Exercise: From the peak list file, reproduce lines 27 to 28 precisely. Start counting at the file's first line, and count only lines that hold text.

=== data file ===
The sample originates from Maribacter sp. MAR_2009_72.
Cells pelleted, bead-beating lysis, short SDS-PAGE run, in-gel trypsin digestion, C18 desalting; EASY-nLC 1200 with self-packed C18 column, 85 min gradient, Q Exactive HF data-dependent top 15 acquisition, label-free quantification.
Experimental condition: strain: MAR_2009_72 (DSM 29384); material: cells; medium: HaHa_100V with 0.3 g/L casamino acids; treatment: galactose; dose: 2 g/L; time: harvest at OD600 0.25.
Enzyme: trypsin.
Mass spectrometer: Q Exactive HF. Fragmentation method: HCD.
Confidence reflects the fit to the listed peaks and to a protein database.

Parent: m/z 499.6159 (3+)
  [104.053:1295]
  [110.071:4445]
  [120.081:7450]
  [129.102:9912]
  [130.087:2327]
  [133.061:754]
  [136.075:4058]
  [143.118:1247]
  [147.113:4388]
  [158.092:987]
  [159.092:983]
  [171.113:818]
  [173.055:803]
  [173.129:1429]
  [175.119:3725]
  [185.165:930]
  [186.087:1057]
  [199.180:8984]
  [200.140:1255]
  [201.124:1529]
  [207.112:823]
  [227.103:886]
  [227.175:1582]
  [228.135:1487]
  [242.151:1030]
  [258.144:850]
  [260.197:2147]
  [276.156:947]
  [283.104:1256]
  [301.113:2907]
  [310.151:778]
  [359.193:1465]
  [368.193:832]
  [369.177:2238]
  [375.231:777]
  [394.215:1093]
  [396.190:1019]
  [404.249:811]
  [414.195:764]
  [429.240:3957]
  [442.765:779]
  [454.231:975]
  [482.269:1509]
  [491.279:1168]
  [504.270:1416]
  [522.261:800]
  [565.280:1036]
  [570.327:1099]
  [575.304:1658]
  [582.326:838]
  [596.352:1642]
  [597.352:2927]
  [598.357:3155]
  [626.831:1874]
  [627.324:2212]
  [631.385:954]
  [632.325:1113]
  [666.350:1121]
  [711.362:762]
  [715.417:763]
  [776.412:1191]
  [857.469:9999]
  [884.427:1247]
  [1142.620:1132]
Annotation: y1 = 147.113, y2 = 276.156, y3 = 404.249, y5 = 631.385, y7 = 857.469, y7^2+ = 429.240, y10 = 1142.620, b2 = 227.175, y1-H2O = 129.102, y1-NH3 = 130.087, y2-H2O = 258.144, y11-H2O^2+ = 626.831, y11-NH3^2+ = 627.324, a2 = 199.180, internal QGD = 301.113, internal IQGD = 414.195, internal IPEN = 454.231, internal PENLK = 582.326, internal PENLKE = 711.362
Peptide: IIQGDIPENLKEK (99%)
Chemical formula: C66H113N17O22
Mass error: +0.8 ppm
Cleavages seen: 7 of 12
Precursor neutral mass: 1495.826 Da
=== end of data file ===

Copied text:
  [201.124:1529]
  [207.112:823]